Presentation Title

Engaging Online Citizens in Civic Works-A Flow Theory Based Approach

Advisor Information

Gert Jan de Vreede

Location

Dr. C.C. and Mabel L. Criss Library

Presentation Type

Poster

Start Date

7-3-2014 1:00 PM

End Date

7-3-2014 4:00 PM

Abstract

Online collaborative problem solving (OCPS) refers to the use of social web technologies to garner netizens’ collective effort for problem solving and innovation tasks. The model has enabled government agencies to involve citizens in civic works at large scale. However, success of this kind of initiatives depends much on, among other things, user engagement, or the quality of effort online users devote to OCPS activities that contribute directly to desired outcomes. We argue that an important influence on user engagement in OCPS events is their experience when participating in the events. We further argue that Flow Theory by Csikszentmihalyi and Csikszentmihalyi (1988) provides much insight on how to improve this experience. In addition, we propose to measure the psychological construct “flow” through a novel physiological-psychometric approach. We validate our hypotheses in a lab experiment.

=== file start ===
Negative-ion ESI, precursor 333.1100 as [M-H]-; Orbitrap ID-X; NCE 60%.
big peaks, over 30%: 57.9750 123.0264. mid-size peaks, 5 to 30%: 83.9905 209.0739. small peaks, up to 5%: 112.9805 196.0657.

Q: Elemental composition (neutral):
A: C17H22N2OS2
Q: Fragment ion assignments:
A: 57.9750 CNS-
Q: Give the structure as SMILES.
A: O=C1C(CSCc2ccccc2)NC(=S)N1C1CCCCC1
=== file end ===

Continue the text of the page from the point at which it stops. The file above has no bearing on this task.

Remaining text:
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COinS
 
Mar 7th, 1:00 PM Mar 7th, 4:00 PM

Engaging Online Citizens in Civic Works-A Flow Theory Based Approach

Dr. C.C. and Mabel L. Criss Library

Online collaborative problem solving (OCPS) refers to the use of social web technologies to garner netizens’ collective effort for problem solving and innovation tasks. The model has enabled government agencies to involve citizens in civic works at large scale. However, success of this kind of initiatives depends much on, among other things, user engagement, or the quality of effort online users devote to OCPS activities that contribute directly to desired outcomes. We argue that an important influence on user engagement in OCPS events is their experience when participating in the events. We further argue that Flow Theory by Csikszentmihalyi and Csikszentmihalyi (1988) provides much insight on how to improve this experience. In addition, we propose to measure the psychological construct “flow” through a novel physiological-psychometric approach. We validate our hypotheses in a lab experiment.